This race may not have been a photo finish, with multiple exchanges of the lead along with lots of wrecks. But neither did it have double file re-starts, a lucky dog award, competition yellows, boogities, or manufactured drama. It was pretty much pure, unfiltered, not watered down speed and competition.

    You can’t beat it, no matter what various pundits tell you.

    Booking my flight to North Korea to introduce dirt track racing to the Dear Leader, I’m…

    Danny Burton

     

     

    The Hoosier Race Report: An Upset? Maybe
    One of the great things about many touring series is the fact that a local or regional standout can show the regulars how to get around a given oval. The Pennsylvania Posse is famous for giving World of Outlaws regulars fits, winning quite often. It happens with USAC as well, perhaps not as often. But it’s far from rare. Just ask Scotty Weir, who held off a charging Brady Bacon to win the 30 lap feature at the Gas City/I-69 Speedway on a cool Friday night that stayed dry until the checkered flag waved.
    The weather, as always, would be a factor on this mid-May evening. A breeze came from the east, letting us know that rain was on the way. The cloud cover kept the quarter mile oval nice and tacky for a decent part of the night. This resulted in some blazing fast laps in qualifying.
    The phrase for time trials would have been “good bite.” This didn’t refer to my grandson tearing into his cheeseburger, but to the wheelies so many guys did during their two lap runs. Robert Ballou’s time of 11.809 held up for much of the session. But Thomas Meseraull went out 31st of the 40 cars on hand and tore off an 11.720 lap, taking quick time.
    Numbers often are interesting. Duplicate numbers can be either amusing or maddening. Part of the charm of bullring racing can be the popularity of certain digits. For example, the first heat of the night contained two twenty fours, two seventeens and two sixty sixes. Sure enough, one of them won. C. J. Leary/17 won with Meseraull/66 moving from sixth to second. Pole sitter Landon Simon/24 was third and Colton Cottle fourth. A. J. Hopkins flipped going into turn four as the leaders took the checkered. He was okay, but done for the night.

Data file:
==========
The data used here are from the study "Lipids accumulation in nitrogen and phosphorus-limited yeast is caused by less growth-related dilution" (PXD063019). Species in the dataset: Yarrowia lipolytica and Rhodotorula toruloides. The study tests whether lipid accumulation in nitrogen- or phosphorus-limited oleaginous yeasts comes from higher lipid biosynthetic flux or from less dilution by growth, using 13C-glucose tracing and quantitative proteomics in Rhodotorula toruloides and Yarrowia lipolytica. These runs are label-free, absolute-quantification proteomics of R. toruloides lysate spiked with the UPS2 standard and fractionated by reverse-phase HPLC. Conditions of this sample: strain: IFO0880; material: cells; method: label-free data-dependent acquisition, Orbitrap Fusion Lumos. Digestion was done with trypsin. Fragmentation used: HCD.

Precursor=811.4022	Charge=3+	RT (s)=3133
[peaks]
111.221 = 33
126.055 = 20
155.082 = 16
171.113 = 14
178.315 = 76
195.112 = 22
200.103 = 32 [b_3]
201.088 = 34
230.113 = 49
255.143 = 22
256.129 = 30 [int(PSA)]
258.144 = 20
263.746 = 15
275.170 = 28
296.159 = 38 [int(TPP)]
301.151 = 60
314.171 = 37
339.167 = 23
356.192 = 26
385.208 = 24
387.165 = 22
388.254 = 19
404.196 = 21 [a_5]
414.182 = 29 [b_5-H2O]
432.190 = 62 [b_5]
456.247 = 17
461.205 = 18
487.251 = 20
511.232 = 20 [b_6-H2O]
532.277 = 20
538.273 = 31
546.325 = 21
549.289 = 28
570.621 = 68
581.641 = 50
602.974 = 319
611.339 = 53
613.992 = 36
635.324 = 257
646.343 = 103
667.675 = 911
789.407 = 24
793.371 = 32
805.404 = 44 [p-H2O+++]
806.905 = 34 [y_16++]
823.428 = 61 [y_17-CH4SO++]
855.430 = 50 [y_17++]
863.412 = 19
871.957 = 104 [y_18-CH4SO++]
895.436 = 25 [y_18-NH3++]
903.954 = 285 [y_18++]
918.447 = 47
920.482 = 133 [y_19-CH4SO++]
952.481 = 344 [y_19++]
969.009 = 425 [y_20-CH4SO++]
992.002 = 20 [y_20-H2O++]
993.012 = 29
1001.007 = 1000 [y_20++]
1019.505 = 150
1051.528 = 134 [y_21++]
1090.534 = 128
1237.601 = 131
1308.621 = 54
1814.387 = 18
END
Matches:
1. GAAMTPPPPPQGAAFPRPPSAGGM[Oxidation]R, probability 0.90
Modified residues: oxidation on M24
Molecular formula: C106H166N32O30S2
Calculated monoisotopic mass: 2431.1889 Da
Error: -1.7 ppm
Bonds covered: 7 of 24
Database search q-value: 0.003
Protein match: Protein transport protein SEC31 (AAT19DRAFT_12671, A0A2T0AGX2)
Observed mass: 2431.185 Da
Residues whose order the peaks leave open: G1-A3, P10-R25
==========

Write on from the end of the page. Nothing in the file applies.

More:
Jon Stanbrough won the second heat over a closing Robert Ballou. Kevin Thomas Jr. started and finished third. Brady Bacon spun early but came back to nip Chris Windom for the last feature transfer. This would be huge for Brady later. Tony DiMattia would make contact with Kyle Robbins on the second lap. Robbins flipped and emerged from his car to offer some advice on some good books to read to DiMattia. It was KRob’s second flip in five days. Ouch, buddy.
    The third heat was even more of a barnburner, with two races within one occurring simultaneously. At the end, Justin Grant, in his initial outing with the Epperson sprinter, won it by inches over Jerry Coons Jr., who in turn edged Chase Stockon for second. Scotty Weir took fourth over Jarett Andretti by mere inches. For Weir, this would be huge later.
    The fourth heat had a tough act to follow. Shane Cottle could have cared less as he romped to the win over Dallas Hewitt. Lined up behind him, all following in the high groove were Chad Boespflug and Tyler Courtney.
    Having 40 cars dictated that USAC have a C Main in place of the unpopular non-qualifiers’ race. This has been well received the past two years. Four would tag the B, with Travis Hery taking the lead midway through and winning. Tyler Hewitt was second with early leader Isaac Chapple third. Still new daddy Tony Main would race one more time.